By 1820 a new stage of this building process began. With new heroes, villains, good and bad redefined. This was the creation of the ‘common man.’ In this course change for democracy the modern American party system took form; adult white male suffrage became almost universal; the chief means of educating and of agitating or informing the common man–free public schools and a cheap press–became widely available; politics, once the prerogative of selected leaders, became a career open to talents–and to demagoguery; the modern system of popular election campaigning came into practice; and the spoils system for the distribution of public offices, though foreshadowed earlier, finally took hold and received official sanction.

    But the movement which, for want of a better term, we call “Jacksonian Democracy,” went far beyond changes in political institutions alone. The new democracy revered military heroes and chose Andrew Jackson, a popular general, as its leader: democracy walked hand in hand with nationalism.
    The new democracy esteemed individualism and enterprise; and although it began by attacking political privileges, it ended by attacking economic privileges in the interest of broader business opportunities for the enterprising common man. Nor did democracy stop with politics and economics; it affected education and the professions, literature, and religion. It spoke on behalf of breaking down “artificial” distinctions between persons, of increasing opportunities, of gaining, or regaining, what was distinctly and natively American. It committed many excesses, but it helped to make modern American life what it is and to underline its differences from English and European politics and social relations.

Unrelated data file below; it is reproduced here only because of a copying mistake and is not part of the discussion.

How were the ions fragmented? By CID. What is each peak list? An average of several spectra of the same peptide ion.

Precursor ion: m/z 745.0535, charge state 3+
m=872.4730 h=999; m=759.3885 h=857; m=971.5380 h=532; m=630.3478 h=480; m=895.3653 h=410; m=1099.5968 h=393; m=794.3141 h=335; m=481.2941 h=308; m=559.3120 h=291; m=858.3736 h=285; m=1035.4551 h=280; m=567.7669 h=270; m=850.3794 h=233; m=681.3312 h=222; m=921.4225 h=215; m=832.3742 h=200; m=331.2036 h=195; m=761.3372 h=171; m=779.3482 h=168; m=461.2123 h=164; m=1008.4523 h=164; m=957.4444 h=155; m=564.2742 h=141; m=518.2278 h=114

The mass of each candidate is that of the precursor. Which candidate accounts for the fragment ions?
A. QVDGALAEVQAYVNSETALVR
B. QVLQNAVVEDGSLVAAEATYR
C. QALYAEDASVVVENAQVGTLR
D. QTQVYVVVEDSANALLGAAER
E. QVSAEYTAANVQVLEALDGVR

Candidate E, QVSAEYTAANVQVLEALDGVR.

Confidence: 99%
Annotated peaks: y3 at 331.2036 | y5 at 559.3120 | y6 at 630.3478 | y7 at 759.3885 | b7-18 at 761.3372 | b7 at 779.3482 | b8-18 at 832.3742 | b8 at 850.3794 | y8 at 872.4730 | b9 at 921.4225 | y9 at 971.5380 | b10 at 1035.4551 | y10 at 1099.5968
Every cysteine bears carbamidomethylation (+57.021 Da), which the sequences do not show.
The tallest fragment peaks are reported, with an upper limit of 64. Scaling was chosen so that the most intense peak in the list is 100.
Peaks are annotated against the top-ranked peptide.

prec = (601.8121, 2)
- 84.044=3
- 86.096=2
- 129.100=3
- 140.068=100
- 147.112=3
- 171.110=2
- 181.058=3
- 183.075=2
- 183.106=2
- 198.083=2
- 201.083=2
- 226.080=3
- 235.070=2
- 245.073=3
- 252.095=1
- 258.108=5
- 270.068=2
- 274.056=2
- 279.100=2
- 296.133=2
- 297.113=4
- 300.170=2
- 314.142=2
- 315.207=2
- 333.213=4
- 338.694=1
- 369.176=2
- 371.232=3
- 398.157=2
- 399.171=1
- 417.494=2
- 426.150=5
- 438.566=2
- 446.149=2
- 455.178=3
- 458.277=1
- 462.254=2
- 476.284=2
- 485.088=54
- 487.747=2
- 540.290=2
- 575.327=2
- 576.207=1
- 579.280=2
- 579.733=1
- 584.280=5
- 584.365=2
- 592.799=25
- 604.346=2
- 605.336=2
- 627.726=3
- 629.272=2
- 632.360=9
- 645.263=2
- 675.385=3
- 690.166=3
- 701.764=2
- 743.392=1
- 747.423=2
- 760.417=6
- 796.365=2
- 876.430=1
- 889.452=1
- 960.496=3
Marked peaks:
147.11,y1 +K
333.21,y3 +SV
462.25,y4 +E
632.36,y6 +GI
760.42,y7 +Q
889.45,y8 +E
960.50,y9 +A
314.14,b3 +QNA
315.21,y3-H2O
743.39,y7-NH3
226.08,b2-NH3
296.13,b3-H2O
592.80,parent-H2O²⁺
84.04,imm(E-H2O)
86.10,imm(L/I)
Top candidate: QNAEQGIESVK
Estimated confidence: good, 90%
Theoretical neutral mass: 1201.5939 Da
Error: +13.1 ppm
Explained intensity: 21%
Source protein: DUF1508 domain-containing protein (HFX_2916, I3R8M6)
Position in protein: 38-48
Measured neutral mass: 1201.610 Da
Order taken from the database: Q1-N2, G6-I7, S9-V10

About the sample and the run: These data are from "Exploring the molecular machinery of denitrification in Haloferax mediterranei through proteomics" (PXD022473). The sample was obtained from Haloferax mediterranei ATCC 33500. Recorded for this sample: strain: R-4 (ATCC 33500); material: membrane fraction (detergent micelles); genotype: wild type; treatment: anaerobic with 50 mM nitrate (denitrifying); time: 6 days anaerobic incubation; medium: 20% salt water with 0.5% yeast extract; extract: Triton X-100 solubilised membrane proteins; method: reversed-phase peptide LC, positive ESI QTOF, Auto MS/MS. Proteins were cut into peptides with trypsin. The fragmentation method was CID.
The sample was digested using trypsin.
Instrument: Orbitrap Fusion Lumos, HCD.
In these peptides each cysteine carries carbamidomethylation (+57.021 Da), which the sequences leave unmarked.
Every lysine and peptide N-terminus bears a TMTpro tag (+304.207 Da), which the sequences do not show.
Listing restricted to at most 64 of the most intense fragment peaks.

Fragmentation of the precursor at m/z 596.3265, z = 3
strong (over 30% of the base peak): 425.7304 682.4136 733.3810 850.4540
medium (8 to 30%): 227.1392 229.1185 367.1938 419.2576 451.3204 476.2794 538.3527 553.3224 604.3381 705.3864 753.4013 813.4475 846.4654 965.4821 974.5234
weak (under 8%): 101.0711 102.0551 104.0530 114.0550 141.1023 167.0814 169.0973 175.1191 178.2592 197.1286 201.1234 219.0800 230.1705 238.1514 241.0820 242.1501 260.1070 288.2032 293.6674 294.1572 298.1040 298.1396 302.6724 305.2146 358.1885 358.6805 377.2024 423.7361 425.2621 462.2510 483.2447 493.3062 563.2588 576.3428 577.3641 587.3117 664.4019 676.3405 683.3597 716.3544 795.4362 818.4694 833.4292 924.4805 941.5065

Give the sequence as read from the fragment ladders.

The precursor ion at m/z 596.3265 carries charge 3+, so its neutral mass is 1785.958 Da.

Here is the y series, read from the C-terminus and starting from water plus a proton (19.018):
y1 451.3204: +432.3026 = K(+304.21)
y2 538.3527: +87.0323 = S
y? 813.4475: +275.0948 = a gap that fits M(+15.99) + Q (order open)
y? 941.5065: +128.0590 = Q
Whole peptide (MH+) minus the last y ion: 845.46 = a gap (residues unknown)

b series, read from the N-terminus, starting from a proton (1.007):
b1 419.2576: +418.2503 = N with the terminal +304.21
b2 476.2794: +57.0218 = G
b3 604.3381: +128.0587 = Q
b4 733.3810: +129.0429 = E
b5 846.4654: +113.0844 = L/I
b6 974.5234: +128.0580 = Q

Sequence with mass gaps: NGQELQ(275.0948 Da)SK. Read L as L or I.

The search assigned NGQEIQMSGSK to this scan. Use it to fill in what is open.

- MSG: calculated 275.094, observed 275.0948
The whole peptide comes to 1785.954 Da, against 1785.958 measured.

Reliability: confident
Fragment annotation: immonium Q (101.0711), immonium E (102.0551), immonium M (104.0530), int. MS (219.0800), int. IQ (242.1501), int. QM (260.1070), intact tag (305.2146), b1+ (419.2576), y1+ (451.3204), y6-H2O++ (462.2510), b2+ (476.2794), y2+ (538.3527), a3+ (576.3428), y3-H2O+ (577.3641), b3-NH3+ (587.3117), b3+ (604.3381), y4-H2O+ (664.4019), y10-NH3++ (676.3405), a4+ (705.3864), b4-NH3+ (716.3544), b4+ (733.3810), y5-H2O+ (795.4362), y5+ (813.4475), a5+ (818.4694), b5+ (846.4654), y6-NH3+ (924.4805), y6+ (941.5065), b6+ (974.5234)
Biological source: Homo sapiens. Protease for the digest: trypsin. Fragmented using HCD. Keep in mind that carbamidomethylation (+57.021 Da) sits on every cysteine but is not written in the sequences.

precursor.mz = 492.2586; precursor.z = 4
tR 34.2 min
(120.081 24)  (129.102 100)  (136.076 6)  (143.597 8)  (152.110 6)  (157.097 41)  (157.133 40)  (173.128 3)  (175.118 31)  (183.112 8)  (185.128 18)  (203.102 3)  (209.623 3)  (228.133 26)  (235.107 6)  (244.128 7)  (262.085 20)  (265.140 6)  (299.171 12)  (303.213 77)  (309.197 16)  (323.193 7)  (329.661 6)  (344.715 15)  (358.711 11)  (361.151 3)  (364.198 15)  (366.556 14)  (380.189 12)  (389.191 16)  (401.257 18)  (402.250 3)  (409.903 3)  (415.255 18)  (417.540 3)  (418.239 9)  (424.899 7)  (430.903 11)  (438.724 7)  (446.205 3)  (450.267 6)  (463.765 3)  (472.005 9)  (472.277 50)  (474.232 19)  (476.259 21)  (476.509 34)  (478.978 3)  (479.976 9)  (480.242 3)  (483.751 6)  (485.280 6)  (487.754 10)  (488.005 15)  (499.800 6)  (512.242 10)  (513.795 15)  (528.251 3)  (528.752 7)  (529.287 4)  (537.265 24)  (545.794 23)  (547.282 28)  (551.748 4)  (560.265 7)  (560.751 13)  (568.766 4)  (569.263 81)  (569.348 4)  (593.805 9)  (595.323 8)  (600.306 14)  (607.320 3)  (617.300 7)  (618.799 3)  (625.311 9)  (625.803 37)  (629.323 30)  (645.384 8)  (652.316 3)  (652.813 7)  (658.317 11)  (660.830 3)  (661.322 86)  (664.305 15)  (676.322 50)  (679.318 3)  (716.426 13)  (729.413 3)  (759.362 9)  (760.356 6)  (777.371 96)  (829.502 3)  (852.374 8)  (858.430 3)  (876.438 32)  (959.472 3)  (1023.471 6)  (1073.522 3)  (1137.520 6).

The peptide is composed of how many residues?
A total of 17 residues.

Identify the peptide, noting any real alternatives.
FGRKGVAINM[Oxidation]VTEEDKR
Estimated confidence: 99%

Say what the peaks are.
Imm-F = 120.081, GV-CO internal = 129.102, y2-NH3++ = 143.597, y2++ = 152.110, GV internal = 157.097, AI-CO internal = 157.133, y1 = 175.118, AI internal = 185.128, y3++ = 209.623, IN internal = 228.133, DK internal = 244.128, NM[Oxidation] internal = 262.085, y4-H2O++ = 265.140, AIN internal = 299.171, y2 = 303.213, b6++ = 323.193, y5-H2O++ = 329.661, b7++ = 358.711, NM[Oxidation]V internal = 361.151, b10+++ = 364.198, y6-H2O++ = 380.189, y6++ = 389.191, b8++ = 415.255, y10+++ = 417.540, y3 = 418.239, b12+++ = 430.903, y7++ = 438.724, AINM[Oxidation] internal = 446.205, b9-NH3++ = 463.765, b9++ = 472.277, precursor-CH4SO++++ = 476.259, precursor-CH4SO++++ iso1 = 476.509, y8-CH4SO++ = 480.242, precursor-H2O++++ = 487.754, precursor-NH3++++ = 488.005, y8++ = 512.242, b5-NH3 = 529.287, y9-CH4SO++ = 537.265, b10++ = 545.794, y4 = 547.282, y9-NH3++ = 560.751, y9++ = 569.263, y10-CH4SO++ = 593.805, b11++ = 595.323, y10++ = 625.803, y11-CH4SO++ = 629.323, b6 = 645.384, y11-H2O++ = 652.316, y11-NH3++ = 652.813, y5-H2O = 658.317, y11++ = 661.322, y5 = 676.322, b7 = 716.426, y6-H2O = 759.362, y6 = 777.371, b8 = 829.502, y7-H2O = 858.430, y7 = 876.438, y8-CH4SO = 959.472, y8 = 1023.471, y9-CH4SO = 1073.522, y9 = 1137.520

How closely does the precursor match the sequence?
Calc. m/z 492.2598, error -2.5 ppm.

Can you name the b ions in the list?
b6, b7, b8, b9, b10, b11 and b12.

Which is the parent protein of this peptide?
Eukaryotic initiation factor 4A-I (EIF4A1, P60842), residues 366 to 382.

The election of Andrew Jackson in 1824 set the tone for the next twenty years of the “era of the common man,” US isolationism, economic tariffs, and ignoring the issues that would 35 years later tear the US apart in a Civil War. It is no secret that Donald Trump’s favorite President is Andrew Jackson. And following Jackson, Trump is not only making the same mistakes as Jackson but is implementing policies that in the context of 1820s American made some sense but in the context of 21st century America are silly and counterproductive, and often criminal on a scale equal to or even exceeding that of Jackson.